Fiscal Year 2014 Littoral Combat Ship Contract Awards Announced


Story Number: NNS140310-12Release Date: 3/10/2014 9:15:00 PM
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From Program Executive Office Littoral Combat Ships (PEO LCS) Public Affairs

WASHINGTON (NNS) -- Today, contract modifications were issued to Lockheed Martin Corporation and Austal USA under their respective Littoral Combat Ship (LCS) block buy contracts to add funding for construction of two fiscal year 2014 Littoral Combat Ships each.

These are the seventh and eighth ships fully funded for each contractor under its previously-awarded, fixed-price incentive "block buy" contract for the design and construction of up to ten LCS Flight 0+ ships. The two block buy contracts provide for the acquisition of a total of up to 20 Littoral Combat Ships from fiscal year 2010 through fiscal year 2015, subject to availability of appropriations.

The amount of funds added under the block buy contract with Lockheed Martin Corporation for the fiscal year 2014 LCS ships is $699 million. The amount of funds added under the block buy contract with Austal USA for the fiscal year 2014 LCS ships is $684 million. The ships will be built at Fincantieri Marinette Marine Corporation in Marinette, Wis., and Austal USA in Mobile, Ala., respectively.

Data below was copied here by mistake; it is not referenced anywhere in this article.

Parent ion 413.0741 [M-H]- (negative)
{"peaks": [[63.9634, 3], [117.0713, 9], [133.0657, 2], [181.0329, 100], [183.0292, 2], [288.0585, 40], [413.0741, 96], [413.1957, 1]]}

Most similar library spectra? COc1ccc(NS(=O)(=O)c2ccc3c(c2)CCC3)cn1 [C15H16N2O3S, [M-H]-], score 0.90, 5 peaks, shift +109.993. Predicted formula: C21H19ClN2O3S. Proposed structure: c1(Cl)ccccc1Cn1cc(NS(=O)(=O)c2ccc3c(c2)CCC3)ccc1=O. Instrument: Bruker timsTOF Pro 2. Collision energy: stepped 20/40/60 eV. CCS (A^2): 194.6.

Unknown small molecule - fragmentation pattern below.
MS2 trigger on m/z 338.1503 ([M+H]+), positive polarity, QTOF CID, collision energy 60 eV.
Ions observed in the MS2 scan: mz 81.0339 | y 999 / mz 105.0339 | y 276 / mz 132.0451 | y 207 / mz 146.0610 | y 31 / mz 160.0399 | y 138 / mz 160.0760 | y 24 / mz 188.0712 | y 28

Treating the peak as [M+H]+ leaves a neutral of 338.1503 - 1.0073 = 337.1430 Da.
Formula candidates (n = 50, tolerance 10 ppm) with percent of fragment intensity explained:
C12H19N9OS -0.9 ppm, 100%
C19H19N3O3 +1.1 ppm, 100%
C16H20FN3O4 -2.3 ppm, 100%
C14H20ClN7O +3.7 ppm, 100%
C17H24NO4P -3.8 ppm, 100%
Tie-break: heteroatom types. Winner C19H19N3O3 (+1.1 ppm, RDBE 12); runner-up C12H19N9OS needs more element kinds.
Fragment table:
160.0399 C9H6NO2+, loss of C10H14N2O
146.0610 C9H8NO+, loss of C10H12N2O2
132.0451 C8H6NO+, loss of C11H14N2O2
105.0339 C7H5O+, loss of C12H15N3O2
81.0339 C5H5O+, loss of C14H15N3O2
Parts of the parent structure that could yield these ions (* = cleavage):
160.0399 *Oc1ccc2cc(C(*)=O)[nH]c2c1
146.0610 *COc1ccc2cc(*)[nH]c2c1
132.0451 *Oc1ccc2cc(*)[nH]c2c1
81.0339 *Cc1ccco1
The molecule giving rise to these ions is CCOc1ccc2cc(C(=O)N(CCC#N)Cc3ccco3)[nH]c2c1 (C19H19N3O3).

The prices for the fiscal year 2014 ships were determined based on the competitive, LCS dual block buy contracts that were awarded December 29, 2010.

The additional funding obligated is for the 17th - 20th ships in the LCS class. Presently, four LCS ships have been delivered to the Navy. USS Freedom (LCS 1) concluded its first deployment in December 2013 and is currently at its home port in San Diego. USS Independence (LCS 2) is undergoing Mine Countermeasures developmental testing in San Diego. USS Fort Worth (LCS 3) is scheduled to begin initial operational testing and evaluation of its surface warfare mission module in March, and Coronado (LCS 4) is scheduled to be commissioned April 5, 2014, in Coronado, Calif.

LCS is needed to fill critical, urgent warfighting requirement gaps that exist today. LCS is required to establish and maintain U.S. Navy dominance in the littorals and sea lines of communication choke points around the world.


For more news from Naval Sea Systems Command, visit www.navy.mil/local/navsea/.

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The littoral combat ship USS Freedom (LCS 1) returns to its homeport of San Diego.
131223-N-SV210-057 SAN DIEGO (Dec. 23, 2013) The littoral combat ship USS Freedom (LCS 1) returns to its homeport of San Diego following completion of its historic maiden deployment to Southeast Asia. Fast, agile and mission-focused, littoral combat ships are designed to operate in near-shore environments and employ modular mission packages that can be configured for surface warfare, mine countermeasures, or anti-submarine warfare. (U.S. Navy photo by Senior Chief Mass Communication Specialist Donnie W. Ryan/Released)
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